Farmer Focus: Farmers can address scab but not the weather

We had another inch of rain yesterday, so at the risk of sounding like a broken record I’m afraid we need to mention the weather. 

The farm is so wet, and with the cold temperatures as well, it is turning into a bleak spring.

There is no grass on fields that have now been shut up for three months to lamb on to at the end of April.

Horrific conditions

We lamb later to coincide with grass growth, but know that there are many farmers who will be finding it near impossible this spring. Last night was horrific, with snow, freezing temperatures and a wild wind that knocked out the power as well. 

See also: Dartmoor farmers urged to shed light on sheep scab

Things are not looking good at present. Maybe the Agriculture and Horticulture Development Board has the answer?

Silage and straw stocks are not looking good. Traditionally, turnout is 15 May up in these hills, which we have managed to bring forward by resting fields, but all our efforts rely on the weather and this year is a worrying example.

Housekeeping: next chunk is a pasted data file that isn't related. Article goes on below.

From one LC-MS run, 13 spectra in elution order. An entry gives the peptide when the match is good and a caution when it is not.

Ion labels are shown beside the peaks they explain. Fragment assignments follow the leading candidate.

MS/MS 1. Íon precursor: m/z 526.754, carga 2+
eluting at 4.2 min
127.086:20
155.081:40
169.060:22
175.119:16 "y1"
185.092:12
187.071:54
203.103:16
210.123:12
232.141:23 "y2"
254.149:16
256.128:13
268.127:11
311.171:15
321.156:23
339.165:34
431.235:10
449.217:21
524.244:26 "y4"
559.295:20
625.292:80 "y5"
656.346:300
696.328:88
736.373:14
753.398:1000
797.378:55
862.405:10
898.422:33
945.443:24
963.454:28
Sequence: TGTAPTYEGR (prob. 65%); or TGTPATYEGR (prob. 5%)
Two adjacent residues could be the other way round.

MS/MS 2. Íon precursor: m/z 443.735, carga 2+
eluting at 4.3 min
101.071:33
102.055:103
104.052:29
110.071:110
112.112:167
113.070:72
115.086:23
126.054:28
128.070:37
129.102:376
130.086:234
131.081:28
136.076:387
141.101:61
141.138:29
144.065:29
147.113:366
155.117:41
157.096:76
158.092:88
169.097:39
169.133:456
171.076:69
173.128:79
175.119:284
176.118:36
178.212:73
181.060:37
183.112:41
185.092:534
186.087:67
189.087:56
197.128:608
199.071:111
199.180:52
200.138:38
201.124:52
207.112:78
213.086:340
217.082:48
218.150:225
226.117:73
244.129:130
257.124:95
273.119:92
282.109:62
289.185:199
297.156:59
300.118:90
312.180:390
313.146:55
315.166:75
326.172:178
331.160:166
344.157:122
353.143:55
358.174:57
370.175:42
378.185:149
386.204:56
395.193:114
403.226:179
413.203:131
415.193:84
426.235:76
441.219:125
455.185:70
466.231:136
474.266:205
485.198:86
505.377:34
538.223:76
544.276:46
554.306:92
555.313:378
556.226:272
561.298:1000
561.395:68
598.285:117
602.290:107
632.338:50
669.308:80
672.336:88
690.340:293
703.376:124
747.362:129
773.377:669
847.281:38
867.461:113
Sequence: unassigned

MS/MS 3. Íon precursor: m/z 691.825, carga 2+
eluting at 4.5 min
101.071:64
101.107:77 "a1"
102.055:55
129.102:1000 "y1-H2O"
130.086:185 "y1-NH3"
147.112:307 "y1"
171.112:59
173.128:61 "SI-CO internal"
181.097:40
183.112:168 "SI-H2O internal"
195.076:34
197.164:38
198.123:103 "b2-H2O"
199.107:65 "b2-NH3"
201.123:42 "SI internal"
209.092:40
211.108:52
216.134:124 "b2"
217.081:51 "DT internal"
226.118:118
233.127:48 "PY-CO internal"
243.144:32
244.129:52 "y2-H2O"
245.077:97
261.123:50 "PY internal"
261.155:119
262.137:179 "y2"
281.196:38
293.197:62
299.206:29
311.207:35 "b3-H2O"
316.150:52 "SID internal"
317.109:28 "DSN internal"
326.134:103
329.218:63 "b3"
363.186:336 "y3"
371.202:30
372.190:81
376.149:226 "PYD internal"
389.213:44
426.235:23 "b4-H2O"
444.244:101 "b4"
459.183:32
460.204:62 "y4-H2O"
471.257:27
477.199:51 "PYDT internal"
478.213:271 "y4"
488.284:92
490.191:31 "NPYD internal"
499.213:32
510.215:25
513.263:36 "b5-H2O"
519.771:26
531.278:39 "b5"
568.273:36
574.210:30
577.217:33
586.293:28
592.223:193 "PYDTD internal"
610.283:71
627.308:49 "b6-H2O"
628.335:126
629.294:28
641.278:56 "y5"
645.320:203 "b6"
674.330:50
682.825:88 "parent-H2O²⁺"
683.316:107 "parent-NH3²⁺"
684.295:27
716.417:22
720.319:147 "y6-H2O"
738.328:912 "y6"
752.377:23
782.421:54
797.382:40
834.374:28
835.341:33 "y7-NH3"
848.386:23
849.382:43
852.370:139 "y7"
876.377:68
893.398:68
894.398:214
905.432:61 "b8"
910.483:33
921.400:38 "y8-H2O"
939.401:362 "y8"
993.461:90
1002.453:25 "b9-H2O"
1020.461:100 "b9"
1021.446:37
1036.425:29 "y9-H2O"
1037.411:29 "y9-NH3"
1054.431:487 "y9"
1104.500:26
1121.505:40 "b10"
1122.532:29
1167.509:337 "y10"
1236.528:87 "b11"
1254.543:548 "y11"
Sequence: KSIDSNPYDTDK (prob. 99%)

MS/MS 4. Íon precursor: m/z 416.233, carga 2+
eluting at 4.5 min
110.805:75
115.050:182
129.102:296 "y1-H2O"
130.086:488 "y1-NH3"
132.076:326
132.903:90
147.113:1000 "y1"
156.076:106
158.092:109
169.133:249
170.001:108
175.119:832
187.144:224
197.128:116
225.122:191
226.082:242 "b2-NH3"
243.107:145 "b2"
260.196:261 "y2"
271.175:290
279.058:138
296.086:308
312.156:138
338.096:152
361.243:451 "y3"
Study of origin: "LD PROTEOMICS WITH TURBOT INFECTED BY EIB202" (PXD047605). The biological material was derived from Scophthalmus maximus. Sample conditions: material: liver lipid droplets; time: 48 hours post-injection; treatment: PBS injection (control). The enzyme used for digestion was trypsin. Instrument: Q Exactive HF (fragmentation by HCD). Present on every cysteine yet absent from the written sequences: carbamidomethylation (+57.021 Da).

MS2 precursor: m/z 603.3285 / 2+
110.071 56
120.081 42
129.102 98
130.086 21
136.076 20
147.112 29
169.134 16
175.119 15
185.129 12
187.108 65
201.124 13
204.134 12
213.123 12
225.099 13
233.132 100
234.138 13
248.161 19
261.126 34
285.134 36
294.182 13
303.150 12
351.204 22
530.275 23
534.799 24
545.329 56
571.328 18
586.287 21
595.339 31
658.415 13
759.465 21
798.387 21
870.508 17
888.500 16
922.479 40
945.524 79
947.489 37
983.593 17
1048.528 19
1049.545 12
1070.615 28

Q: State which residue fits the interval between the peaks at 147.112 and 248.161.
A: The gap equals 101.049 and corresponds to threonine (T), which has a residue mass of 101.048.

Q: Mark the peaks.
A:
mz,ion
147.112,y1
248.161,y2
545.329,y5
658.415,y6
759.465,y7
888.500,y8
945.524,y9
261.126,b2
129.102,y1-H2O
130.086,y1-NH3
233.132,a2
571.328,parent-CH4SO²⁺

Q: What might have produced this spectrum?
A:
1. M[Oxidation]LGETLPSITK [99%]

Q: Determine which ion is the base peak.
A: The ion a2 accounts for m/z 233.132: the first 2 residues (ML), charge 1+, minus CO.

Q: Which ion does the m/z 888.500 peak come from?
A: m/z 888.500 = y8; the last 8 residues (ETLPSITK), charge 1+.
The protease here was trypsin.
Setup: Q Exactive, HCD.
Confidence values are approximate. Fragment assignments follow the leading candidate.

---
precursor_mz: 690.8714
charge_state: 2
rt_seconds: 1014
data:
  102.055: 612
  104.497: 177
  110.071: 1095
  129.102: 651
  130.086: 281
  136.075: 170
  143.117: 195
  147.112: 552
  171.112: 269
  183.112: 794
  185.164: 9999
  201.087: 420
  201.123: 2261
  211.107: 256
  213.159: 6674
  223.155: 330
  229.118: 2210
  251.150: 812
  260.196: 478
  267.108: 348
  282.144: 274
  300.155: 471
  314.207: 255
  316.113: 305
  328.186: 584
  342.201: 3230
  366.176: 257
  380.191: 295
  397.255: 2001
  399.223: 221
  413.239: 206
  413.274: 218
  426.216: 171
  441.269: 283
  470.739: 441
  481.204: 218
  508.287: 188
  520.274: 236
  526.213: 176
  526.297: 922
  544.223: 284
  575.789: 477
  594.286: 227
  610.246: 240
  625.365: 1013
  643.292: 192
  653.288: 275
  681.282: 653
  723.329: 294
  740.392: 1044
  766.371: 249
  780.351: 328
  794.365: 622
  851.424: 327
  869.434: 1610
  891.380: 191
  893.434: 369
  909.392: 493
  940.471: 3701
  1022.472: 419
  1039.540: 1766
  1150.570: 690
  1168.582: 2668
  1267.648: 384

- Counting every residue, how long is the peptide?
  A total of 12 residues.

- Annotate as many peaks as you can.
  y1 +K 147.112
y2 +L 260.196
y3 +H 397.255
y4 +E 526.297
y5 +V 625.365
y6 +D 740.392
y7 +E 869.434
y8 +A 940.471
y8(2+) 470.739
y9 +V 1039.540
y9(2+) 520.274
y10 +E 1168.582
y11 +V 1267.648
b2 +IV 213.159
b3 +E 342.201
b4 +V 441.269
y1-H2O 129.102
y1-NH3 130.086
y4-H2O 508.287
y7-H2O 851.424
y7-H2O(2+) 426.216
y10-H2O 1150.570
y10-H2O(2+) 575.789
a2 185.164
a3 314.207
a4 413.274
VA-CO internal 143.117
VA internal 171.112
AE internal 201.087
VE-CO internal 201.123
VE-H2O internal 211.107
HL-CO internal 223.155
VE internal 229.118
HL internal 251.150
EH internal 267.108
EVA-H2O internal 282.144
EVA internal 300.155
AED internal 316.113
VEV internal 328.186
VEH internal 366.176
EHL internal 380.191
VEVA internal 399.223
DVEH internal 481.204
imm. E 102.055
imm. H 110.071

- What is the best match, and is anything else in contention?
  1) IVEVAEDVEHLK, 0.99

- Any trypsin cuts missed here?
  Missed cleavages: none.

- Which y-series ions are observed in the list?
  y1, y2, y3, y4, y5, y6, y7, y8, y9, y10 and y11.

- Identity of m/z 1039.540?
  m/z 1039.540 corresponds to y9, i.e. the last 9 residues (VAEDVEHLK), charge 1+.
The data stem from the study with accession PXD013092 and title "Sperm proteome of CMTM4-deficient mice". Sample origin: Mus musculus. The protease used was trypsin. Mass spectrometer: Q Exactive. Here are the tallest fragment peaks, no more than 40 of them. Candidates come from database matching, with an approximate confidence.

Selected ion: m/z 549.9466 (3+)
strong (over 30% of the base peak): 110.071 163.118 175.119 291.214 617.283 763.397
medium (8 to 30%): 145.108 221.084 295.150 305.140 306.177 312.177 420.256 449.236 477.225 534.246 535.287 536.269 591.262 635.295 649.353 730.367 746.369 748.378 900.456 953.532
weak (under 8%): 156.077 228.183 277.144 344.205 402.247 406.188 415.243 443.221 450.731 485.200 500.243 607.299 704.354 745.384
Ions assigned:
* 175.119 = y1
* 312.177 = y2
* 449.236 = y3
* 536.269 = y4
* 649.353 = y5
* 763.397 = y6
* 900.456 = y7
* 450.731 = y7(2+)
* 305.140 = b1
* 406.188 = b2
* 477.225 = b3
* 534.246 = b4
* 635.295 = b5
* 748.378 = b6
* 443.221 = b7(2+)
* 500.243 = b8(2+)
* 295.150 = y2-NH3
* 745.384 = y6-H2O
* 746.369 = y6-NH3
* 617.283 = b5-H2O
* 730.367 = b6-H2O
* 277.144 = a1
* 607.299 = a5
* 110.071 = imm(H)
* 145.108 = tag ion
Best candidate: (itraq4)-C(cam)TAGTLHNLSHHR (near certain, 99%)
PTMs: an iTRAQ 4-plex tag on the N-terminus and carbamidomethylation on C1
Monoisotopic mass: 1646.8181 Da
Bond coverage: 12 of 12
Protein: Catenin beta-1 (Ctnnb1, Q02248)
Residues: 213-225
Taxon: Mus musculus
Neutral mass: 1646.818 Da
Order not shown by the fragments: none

Normally we have a little bit of silage and straw left over each year.  That will not be the case this year and we will have to make a concerted effort to replenish silage stocks for the coming winter.

Vaccinations done

We have vaccinated the spring calving cows and heifers for scour, and they have also received a bolus for copper, selenium, iodine and cobalt pre-calving. 

It’s a struggle to get the ewes vaccinated pre-lambing for clostridial disease, and receive their bolus for selenium, cobalt and iodine, as well as an injection against sheep scab. 

Scab has been rumbling around our area for the last six to eight months and is now proving to be a real risk to us and the sheep.

Surely a national eradication scheme is required. It’s a costly disease, both financially and for sheep welfare.

We have the tools to eradicate it, why are we not doing so?


Simon Bainbridge, Northumberland, farms a 650ha upland organic farm with 160 suckler cows, 1,500 breeding ewes and 12,000 organic laying hens with his wife, Claire, and his parents. Healthy, maternal livestock and quality feed is a priority.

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